pokemon go

Around two weeks ago now, Niantic officially released Pokémon Go into the world, starting small with a release in Australia and New Zealand. Then they pushed the game over to North America, before pausing its release due to the incredible demand. Since then, the game has continued to roll-out across Europe and Canada and has been plagued with problems.

This of course begs the question: Could Niantic have handled the release of Pokémon Go better?

The answer to that isn’t as simple as a “yes” or a “no”, though I’m sure many of you frustrated with the downtime could easily answer “yes”. While Niantic have been doing their best (we can presume) to squash bugs, fix server issues, and keep the game online, there are a number of factors to take into account before we grab our pitchforks.

First off, the launch of the game may have officially rolled out slowly, but thanks to several workarounds which appeared as soon as the game launched in various app stores, more than just a handful of users flocked to the game. In fact, there’s a high chance that those desperate enough to get the game would have – I can attest to that, as I’m one of them.

Sure, the game launched in Australia and New Zealand, but with the APK being released online, and the simple-ish way iOS users could access the New Zealand app store by creating a New Zealand-based account, more users than expected likely flocked to the game from hundreds of other countries causing tons of strain on servers which aren’t even in their country of origin.


From here, the North American launch added an extra influx of users, which of course crashed servers causing more of a headache, so Niantic did the best thing they could in this situation and paused the game’s roll-out. As you’d expect however, this was met with disappointed and angry fans, which likely caused the team to receive pressure from executives to get the game out as quickly as possible to avoid any more disruptions.

As we all know by now, the roll-out once again began in Germany, then the UK, then over the weekend we saw the game land in over 20 other European countries as well as Canada. Of course, demand was once again higher than expected and the servers became unstable.

So to answer the question, could Niantic have handled the launch better? Possibly.

In my opinion, they could have prepared for launch better by extended the game’s “Field Test” across more than just Japan, Australia and New Zealand, and the US. Perhaps hitting Europe for a month would have helped prepare the game for the massive influx of users? Or even opened up the Field Test to more users? Obviously I’m just spit balling here as clearly the Field Tests provided enough information for the developers to decide to launch the game. But the way I see it, it just wasn’t enough.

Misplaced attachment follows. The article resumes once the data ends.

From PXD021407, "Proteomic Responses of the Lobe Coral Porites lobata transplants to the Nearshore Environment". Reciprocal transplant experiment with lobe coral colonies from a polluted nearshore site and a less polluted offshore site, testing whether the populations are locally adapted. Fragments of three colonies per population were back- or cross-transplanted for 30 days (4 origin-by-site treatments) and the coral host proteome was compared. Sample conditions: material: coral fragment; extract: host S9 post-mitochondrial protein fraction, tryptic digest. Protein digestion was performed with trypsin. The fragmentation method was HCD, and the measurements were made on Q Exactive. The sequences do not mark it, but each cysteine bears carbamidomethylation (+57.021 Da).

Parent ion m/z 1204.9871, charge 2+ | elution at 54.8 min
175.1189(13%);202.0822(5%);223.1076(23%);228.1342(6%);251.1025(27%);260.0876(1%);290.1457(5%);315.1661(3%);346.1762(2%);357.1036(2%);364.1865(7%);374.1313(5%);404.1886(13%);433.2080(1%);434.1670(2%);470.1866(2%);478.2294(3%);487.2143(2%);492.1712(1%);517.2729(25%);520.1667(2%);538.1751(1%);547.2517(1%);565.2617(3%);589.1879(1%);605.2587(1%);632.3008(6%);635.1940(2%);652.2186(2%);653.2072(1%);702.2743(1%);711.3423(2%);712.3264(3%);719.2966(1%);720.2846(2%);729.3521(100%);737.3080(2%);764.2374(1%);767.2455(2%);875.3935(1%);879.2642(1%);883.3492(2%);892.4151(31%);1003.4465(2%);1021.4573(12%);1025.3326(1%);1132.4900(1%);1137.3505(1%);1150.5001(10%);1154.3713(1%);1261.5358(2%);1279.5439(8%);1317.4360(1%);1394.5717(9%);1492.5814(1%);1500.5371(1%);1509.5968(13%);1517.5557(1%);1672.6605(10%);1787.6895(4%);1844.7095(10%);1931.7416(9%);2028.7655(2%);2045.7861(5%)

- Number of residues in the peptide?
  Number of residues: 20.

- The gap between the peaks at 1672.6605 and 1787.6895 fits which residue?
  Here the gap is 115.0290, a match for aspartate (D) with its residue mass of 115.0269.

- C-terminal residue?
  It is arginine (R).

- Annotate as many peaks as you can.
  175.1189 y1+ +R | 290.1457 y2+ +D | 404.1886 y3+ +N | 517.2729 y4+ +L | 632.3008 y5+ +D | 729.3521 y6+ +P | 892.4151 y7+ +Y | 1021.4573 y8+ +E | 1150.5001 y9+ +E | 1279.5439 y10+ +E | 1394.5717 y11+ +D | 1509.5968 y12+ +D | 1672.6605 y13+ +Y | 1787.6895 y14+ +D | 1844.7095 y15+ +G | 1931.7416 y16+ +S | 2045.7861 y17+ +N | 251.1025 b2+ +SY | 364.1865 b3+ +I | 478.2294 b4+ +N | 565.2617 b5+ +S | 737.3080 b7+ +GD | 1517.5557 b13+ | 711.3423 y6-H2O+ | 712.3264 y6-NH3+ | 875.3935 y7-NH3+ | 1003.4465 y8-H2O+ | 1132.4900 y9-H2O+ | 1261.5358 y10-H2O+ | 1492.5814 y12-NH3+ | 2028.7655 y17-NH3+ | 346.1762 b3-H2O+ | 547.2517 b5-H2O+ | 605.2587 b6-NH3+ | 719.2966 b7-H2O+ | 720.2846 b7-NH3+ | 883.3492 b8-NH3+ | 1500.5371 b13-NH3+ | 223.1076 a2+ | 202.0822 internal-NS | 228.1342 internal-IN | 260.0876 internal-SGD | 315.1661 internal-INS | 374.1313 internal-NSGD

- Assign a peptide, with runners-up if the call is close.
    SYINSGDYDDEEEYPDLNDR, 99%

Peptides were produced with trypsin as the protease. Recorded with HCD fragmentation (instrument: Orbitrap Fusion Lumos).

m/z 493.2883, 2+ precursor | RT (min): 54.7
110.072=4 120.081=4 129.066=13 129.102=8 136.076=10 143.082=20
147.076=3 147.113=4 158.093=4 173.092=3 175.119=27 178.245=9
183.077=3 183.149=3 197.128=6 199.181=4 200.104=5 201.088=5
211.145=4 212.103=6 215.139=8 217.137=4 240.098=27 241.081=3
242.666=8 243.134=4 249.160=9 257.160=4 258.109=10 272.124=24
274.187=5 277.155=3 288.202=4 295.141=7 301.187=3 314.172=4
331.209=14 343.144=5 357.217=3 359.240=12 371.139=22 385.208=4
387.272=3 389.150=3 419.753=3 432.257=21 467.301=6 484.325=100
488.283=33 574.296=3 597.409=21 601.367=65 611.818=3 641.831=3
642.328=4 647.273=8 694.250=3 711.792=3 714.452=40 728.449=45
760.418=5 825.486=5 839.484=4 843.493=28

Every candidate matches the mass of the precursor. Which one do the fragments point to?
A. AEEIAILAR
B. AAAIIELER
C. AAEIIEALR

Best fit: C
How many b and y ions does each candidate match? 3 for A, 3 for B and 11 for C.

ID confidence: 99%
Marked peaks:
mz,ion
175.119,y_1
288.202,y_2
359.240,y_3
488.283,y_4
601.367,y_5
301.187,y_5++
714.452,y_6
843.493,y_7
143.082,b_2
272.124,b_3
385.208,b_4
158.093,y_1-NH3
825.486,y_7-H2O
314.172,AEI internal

However, in reality nothing could have prepared Niantic for the amount of people who jumped into the game unofficially.


Pre-orders for this device have also gone through the roof.
Pre-orders for this device have also gone through the roof.

Now, I’ve seen many posts online flaming Niantic for not doing their best, saying that they should “just buy more servers,” or “hire more developers,” and while that seems like an easy thing from an outside perspective, it’s not easy at all. For the most part, getting more servers online takes time and will need to be configured correctly in order to ensure things are, for the most part, working. What’s more, the majority of this work will need to be done remotely.

As for the other option of hiring more staff, well the hiring process isn’t as simple as just pulling some random programmer off the street and sitting them in front of a desk and asking them to “fix it”. Chances are, the hiring process at Niantic, specifically for Pokémon Go, will take weeks and there’ll be a fairly in-depth process because of the game’s ties with Nintendo and The Pokémon Company. Even then, when a new programmer is taken on, they can’t just dive in and start mashing the keyboard, they’ll need to learn the development process and the code, which is another long process.

I think the main problem users are having with the game and Niantic is the lack of communication from the developers. Understandably, they’re not sitting around doing nothing as they watch their bank balance tot up (despite what you may think), in fact they’ve probably hardly slept since the game’s launch trying their best to keep everything as stable as they possibly can. Could Niantic do a better job at PR? Most definitely, but when it comes to the actual game itself, it makes it hard to really determine whether things could have gone better.


Although numbers haven’t been officially released, there are enough statistics out there to show that the game has been adopted rapidly by millions of users, as the game’s popularity has soared past that of some of the world’s biggest social networks. And while things haven’t gone to plan for Niantic thus far, I personally think they’re trying their best to keep things running smoothly, no matter how frustrating it is when the servers don’t play (Poké)ball.

It’s easy to sit and spit out miraculous solutions for Niantic from the comfort of your couch. In reality the game has been available for a little under two weeks, and has already become the fastest rising app in US history. The developers have likely been working all hours to keep things running as smooth as possible, and that’s the reality here.

Could Niantic have handled the launch of Pokémon Go better? Honestly, I think they’ve done the best they can considering.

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